ML: Kyle was accepted to train at the National Circus School in Montreal – the hub of the planet when it comes to circus. He was then invited to the circus festival in Paris where he was a medalist and then he joined Cirque du Soleil and the Big Apple Circus. He is an exquisite artist. When he met Andrea, she was a Martha Graham Company dancer. They have taught each other their respective art forms and in the past three years they have each evolved to become juggler/dancers. It’s astounding to see. There’s so much skill they can draw on and their so charismatic. They’ve elevated into one of the best, world class circus duos. They expect to premiere their own show this spring, if possible, in Philadelphia. Then they come to Blow-Me-Down Farm.
EH: Tell us about Joel.
ML: Those who saw Hoedown at Blow-Me-Down will remember him as the medicine show doctor. His story is fascinating. He trained as an actor in Chicago and then went to Clown College with the Ringling Brothers. The college was a training ground for the 20+ clowns Ringling used in each show. Joel toured with them for three seasons and wrote gags for them. Then he moved to NYC where I met him and brought him to the Big Apple Circus as an instructor. He was also one of the ‘clown doctors’ visiting children’s hospitals. With the Big Apple he then became the host or ringmaster. Paul Binder would open the show and then turn it over to Joel. It was Joel’s idea that built the 2015 season for Big Apple Circus.
LB: Evans, talk about the creation of the circus mash-up at Opera North.
EH: I have always loved storytelling through music. When I was twelve I played the piano at Shaky’s Pizza three nights a week, from 7 pm to 2 am. That taught me stamina but also is where I learned that people just want to have a good time. When we take people on that journey, that’s what’s exciting about Opera North. I was thinking about how do we reach people and remove the artificial barriers using the beautiful park that is Blow-Me-Down Farm. Then right before I came to the job at Opera North I had done an orchestra concert series in Florida and collaborated with the [Flying] Wallendas one evening. I really wanted to do something with the circus. I love playing for the performers. When I played Claire de Lune for Kyle and had to gauge the moment of his catch – it was incredibly interactive.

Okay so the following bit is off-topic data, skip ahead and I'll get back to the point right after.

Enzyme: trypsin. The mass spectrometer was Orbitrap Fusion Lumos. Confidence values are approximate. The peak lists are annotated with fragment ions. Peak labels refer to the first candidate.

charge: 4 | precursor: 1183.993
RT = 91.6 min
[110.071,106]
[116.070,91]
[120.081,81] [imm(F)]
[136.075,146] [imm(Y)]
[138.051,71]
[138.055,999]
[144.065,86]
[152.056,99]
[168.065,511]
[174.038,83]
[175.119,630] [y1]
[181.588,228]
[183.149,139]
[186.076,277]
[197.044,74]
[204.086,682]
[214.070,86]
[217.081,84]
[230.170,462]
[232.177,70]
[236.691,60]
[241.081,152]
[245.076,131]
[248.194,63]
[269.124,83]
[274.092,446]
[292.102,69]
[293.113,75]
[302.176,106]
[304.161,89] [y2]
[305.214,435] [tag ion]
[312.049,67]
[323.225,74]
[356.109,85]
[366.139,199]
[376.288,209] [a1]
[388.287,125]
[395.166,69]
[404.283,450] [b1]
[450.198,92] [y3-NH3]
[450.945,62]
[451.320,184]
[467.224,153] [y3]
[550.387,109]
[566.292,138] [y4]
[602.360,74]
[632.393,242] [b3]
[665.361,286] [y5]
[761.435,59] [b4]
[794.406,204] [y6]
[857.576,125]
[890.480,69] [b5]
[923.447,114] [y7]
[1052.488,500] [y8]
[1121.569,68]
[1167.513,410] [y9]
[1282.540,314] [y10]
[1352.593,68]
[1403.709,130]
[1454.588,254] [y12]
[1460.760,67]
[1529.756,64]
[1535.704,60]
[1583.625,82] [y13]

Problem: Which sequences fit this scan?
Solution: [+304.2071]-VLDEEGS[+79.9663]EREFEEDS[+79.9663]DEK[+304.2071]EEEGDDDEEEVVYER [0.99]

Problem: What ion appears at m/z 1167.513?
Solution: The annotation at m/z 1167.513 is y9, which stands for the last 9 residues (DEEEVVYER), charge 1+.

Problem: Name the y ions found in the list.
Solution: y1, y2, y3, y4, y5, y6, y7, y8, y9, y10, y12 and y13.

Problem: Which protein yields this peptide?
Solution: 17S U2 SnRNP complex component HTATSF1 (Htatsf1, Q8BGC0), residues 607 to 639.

EH: The Upper Valley, Brattleboro have become a great circus center too.
ML: There’s something in the air. Circus is a booming industry in Florida, with Sarasota as the hub; but 33 years ago, Rob Mermin created Circus Smirkus in Lyndon, Vermont – it seemed almost like a cult, doing circus out in the middle of nowhere. And then two sisters from Cirque du Soleil started the New England Center for Circus Arts (NECCA) in Brattleboro. Then the Upper Valley had a circus training program that worked with Opera North for summer camp in 2019. Vermont and this corner of New Hampshire are now a magnet for American circus artists. When they’re not traveling they’re working as instructors on shows with circus youth, 10-18 year olds training as a sort of circus Olympics with professional productions, which is extremely rare in circus. I am proud to be part of any of those programs. It’s my second home here now and I love it, as do my colleagues.
EH: The audience gets a spectacular experience that’s completely new for the circus artists and the singers. Tell us about this summer.
ML: Louis and I are due to start that collaboration.
LB: I’m able to make more concrete plans, music selection, now that I know who the team (of Resident Artists) will be.
EH: The Havana Nights circus/opera mashup performances are July 16, 17 and 18 (two performances on Saturday) and tickets are available at OperaNorth.org
It is a great opportunity to bring families to have that live experience. Some may never have experienced live classical music before.
Marcia Cassidy (ON orchestra): it was like playing in a jazz club when they’d break out clapping. And then having Sam Furlough juggle Paul (Cassidy)’s bass! Paul Cassidy: I have a background in physics, which helped me worry a bit less!
ML: Sam got the call from Cirque du Soleil while he was performing in Singers & Swingers, which was a huge opportunity for him.
Maria Laskaris: In the opera world, we’re all waiting to see about performance this year. Is the circus world dark, too?
ML: Yes, though it depends on the region. Circus is on pause so circus artists are doing programs like this. But if an artist needs equipment to train and has no apparatus that’s a massive obstacle. Fortunately, NECCA has been open since the summer, with masks, enhanced ventilation, pages and pages of protocols to keep everyone safe. They’re leaders in showing it can be done safely – they’ve had no transmissions of the virus. So the artists are trying to keep their training up as much as possible.
EH: Talking about the circus summer camps – the response was truly amazing. Kids have no barriers. They are open to experiences without built in prejudice. They just come and experience it. We should all be like kids – they opened themselves up to all the excitement and curiosity of it.
So – this summer we are back to Blow-Me-Down Farm! Opera North couldn’t be more proud of what we’re doing. Do, please, come and show your support.